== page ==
By JOSH LEDERMAN
The nation’s oldest nuclear power plant is on alert after waters from a colossal storm reached high levels.
Oyster Creek in Lacey Township, N.J., was already offline for regular maintenance before Sandy, a superstorm downgraded Monday night from a hurricane, slammed the East Coast.
The Nuclear Regulatory Commission says an “unusual event” was declared around 7 p.m. when water reached a high level. The situation was upgraded less than two hours later to an “alert,” the second-lowest in a four-tiered warning system.
Federal officials say all nuclear plants are still in safe condition. They say water levels near Oyster Creek, which is along the Atlantic Ocean, will likely recede within a few hours.
Oyster Creek went online in 1969 and provides 9 percent of New Jersey’s electricity.
THIS IS A BREAKING NEWS UPDATE. Check back soon for further information. AP’s earlier story is below.
Federal regulators and safety officials at nuclear power plants along the Eastern Seaboard were keeping a watchful eye on wind and water levels, preparing to shut plants down should Superstorm Sandy send levels surging.
Still, by Monday evening, before the storm made landfall along the coast of New Jersey, no plants had been taken offline.
The U.S. agency that oversees nuclear safety, its own headquarters and Northeast regional office shuttered by Sandy, dispatched extra inspectors or placed them on standby in five states, equipped with satellite phones to ensure uninterrupted contact.
Nuclear power plants are built to withstand hurricanes, airplane collisions and other major disasters, but safety procedures call for plants to be shut down when hurricane-force winds are present at the site, or if water levels nearby exceed certain flood limits.
At the Salem and Hope Creek plants in Hancocks Bridge, N.J., which together produce enough power for about 3 million homes per day, officials were watching for sustained winds of 74 mph or greater that would trigger taking the plants offline. The nearby Delaware River posed another hazard if water levels exceed 99.5 feet, compared with a normal level of 89 feet.
Joe Delmar, a spokesman for Public Service Enterprise Group Inc., said that only essential employees had been asked to report to work but that current projections were that the plants would not have to close.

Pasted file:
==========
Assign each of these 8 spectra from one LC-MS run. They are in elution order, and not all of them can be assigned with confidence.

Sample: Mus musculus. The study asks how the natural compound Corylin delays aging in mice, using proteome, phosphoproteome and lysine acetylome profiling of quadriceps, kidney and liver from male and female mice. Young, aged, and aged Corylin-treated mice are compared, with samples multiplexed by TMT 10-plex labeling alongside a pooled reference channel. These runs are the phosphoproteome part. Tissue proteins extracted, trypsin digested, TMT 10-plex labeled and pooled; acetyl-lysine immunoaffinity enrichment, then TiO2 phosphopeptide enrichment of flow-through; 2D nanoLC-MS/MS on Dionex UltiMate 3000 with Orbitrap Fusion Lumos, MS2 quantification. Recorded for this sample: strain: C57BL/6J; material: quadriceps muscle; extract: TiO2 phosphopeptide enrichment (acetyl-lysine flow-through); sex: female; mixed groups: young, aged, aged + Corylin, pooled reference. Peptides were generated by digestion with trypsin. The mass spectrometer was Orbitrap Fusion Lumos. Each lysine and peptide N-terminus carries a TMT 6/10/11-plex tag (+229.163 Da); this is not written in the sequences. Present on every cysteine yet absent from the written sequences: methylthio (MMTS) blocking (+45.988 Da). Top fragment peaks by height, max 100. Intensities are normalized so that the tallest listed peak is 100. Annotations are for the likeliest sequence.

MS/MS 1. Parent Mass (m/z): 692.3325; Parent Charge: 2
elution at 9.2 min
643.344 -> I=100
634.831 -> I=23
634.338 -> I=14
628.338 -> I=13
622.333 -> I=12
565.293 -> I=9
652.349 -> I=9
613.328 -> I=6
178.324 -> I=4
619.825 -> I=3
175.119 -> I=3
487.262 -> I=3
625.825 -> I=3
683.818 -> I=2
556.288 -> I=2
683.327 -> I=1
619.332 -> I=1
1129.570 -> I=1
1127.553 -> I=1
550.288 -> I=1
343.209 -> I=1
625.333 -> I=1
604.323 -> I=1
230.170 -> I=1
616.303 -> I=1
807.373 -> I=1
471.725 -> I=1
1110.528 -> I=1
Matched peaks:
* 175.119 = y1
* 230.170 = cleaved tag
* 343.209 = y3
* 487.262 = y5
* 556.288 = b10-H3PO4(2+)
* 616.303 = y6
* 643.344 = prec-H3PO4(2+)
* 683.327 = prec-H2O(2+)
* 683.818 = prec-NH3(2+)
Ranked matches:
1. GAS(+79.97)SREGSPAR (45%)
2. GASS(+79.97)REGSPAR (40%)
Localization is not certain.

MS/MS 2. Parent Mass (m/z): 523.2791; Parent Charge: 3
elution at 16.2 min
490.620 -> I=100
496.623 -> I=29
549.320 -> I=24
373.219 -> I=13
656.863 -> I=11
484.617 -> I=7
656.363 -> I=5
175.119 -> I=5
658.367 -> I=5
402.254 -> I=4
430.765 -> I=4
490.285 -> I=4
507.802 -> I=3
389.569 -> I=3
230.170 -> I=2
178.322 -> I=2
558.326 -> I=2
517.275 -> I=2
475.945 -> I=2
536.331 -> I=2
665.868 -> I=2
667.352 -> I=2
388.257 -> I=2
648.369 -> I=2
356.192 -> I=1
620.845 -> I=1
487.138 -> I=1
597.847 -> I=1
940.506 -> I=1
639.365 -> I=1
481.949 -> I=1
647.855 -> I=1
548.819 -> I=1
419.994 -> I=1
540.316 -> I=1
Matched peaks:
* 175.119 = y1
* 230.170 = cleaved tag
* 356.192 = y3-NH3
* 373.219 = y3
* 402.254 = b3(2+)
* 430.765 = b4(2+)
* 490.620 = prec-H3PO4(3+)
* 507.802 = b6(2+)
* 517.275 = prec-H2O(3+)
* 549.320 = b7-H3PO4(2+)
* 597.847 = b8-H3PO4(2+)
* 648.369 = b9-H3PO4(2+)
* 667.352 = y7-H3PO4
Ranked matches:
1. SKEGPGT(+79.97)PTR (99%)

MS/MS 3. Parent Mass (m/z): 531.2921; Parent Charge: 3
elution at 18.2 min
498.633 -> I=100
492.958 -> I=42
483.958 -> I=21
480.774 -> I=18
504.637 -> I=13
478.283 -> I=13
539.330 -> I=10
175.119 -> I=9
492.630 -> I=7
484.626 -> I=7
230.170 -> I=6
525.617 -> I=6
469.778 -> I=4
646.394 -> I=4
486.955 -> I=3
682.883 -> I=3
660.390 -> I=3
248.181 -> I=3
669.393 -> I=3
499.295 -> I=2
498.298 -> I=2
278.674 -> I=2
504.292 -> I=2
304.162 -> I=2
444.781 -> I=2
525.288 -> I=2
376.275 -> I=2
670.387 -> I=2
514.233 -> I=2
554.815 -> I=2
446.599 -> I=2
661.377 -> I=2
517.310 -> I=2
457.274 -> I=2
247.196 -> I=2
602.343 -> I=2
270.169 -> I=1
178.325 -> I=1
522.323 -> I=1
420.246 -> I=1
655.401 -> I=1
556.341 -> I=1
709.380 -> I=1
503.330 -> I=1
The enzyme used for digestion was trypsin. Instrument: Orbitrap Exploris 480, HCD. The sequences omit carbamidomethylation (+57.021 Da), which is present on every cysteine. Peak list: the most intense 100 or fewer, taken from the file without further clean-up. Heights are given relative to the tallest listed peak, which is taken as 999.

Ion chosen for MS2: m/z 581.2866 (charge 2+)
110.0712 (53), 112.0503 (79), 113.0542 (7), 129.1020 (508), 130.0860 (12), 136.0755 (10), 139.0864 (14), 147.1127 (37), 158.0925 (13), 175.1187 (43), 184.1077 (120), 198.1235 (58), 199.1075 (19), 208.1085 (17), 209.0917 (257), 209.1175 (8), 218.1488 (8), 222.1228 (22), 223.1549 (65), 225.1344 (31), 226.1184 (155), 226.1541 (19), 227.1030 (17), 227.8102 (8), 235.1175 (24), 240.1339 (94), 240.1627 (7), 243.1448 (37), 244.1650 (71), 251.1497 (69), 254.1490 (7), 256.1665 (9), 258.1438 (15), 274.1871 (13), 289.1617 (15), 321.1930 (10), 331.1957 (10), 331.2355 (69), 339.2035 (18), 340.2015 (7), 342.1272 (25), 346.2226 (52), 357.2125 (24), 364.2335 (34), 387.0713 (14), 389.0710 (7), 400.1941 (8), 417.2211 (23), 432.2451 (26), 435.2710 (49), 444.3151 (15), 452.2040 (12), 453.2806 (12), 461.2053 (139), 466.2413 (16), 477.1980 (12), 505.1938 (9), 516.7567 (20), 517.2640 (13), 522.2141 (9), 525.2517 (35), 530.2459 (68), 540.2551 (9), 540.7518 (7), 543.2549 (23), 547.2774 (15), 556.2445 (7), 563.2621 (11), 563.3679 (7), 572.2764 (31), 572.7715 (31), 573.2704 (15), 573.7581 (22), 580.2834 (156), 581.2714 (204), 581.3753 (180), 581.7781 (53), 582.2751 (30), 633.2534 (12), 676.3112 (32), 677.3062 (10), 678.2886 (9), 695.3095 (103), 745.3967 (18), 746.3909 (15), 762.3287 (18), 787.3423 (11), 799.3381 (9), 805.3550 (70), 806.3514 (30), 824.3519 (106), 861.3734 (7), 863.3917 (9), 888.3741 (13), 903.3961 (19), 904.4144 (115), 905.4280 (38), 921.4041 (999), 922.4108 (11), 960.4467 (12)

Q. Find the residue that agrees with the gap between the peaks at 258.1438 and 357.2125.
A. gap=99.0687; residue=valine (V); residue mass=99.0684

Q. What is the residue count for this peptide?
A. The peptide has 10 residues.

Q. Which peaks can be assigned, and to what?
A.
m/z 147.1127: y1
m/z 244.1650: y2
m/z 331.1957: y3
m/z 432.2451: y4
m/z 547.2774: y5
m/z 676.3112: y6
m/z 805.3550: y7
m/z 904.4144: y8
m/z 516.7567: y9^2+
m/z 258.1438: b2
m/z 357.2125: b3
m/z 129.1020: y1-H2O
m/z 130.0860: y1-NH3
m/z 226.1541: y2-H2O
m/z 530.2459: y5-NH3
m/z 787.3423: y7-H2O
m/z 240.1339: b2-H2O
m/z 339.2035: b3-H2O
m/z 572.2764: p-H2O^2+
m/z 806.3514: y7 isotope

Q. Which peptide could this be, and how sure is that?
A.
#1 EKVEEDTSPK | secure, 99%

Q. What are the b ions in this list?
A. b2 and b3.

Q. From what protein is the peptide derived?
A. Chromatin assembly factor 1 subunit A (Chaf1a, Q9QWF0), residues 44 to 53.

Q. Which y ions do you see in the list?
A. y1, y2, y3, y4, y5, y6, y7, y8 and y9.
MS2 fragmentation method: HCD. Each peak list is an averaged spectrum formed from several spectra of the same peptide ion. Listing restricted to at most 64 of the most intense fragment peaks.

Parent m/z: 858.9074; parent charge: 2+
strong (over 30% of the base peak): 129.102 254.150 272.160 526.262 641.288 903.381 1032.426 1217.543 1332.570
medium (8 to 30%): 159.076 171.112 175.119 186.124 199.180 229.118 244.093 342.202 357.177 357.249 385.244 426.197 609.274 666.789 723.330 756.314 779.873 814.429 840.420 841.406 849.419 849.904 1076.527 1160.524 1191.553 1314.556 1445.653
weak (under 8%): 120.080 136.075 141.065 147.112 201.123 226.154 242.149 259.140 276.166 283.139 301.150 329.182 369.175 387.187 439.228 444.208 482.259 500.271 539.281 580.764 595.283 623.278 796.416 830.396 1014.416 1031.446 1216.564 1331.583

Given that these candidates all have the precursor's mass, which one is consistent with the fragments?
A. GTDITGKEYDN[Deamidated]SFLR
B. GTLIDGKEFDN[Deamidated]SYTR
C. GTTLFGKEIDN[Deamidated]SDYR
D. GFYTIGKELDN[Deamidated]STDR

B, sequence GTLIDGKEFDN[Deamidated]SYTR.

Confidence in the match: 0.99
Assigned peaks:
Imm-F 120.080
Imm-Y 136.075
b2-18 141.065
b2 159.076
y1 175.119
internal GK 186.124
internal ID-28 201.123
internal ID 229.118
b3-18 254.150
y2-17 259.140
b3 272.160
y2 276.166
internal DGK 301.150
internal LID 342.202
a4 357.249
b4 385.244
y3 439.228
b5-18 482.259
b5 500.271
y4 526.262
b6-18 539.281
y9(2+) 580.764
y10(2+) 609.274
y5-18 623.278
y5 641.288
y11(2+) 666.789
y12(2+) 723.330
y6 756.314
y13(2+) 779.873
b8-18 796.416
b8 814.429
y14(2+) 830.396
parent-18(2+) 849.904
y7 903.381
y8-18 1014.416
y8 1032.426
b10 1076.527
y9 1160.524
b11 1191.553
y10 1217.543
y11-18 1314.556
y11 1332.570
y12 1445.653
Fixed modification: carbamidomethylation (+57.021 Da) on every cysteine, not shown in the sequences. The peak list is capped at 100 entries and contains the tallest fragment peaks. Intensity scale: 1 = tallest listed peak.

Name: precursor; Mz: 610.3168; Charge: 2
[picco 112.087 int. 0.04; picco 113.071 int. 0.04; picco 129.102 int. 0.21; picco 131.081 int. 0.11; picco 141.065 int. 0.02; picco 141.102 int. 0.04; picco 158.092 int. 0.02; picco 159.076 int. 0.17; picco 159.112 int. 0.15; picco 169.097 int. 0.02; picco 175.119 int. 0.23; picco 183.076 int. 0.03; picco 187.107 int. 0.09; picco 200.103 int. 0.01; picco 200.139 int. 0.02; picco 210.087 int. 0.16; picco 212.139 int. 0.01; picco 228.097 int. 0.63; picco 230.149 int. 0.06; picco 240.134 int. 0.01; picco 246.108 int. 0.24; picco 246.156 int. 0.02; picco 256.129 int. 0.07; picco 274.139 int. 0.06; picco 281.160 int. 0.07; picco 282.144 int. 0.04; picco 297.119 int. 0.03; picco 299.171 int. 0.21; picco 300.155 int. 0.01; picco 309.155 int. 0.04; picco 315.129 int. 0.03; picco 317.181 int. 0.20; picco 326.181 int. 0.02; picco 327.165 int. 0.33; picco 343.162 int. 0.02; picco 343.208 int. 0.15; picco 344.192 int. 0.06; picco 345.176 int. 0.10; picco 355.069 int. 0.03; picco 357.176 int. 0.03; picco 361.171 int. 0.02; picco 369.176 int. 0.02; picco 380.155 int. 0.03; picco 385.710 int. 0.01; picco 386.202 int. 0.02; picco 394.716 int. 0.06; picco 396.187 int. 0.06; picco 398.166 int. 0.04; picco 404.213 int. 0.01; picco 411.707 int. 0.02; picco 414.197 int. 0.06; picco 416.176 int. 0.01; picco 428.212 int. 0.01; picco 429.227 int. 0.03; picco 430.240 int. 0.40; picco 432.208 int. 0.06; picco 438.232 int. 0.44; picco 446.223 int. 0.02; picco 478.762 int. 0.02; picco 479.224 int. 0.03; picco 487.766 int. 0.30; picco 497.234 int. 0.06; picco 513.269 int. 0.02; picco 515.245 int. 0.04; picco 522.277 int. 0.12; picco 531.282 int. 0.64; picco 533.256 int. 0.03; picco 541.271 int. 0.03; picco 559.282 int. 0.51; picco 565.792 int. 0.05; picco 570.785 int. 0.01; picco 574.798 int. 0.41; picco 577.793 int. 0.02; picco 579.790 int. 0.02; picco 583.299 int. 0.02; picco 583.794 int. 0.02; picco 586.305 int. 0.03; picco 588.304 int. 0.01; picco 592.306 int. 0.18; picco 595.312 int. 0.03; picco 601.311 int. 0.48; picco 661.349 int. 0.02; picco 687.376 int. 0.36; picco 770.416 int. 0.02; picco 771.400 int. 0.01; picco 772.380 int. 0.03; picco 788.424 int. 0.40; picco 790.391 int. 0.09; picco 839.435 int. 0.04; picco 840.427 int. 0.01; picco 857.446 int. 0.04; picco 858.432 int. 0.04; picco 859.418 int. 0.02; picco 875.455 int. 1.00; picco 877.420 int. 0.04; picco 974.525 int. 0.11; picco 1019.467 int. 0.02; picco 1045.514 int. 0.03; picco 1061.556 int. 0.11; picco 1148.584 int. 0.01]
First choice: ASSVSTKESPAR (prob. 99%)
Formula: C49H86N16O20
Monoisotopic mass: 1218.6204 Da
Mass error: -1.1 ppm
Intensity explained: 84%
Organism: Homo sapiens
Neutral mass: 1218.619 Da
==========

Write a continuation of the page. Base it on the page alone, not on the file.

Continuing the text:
One of the units at Salem had already been offline due to regular refueling and maintenance. That was also the case at Oyster Creek, a 636-megawatt plant in Lacey Township, N.J., roughly 60 miles east of Philadelphia.
In Lusby, Md., the Calvert Cliffs Nuclear Power Plant was operating at full power _ enough to power more than 1 million homes. Additional staff, both onsite and off, were called in to prepare for the storm. Safety officials there will take the plant offline if sustained winds exceed 75 mph or water levels rise more than 10 feet above normal sea level.
Seventy-five was also the number at Indian Point in Buchanan, N.Y., where officials said they were fully prepared to withstand surging water levels from the Hudson River. At Pennsylvania’s Susquehanna plant in Salem Township, officials were ready to activate their emergency plan, a precursor to taking the plant offline, if sustained winds hit 80 mph.
At the Millstone nuclear power complex on Connecticut’s shoreline, officials said they were powering down one of the two reactors to 75 percent of maximum output to maintain stability of the electric grid. Millstone spokesman Ken Holt said the grid’s stability could be affected if the unit was operating at 100 percent and suddenly went offline, which isn’t expected to happen.
Some 60 million people in 13 states plus the District of Columbia get their power from PJM, the largest regional power grid in the U.S. Contingency plans call for power to be brought in from other areas to replace power lost if a nuclear plant reduces output or goes offline.
In August 2011, multiple nuclear plants shut down due to Hurricane Irene, with others reducing power.
Although nuclear plants are built for resilience, their operations get more complicated when only emergency personnel are on duty or if external electricity gets knocked out, as often happens during hurricanes.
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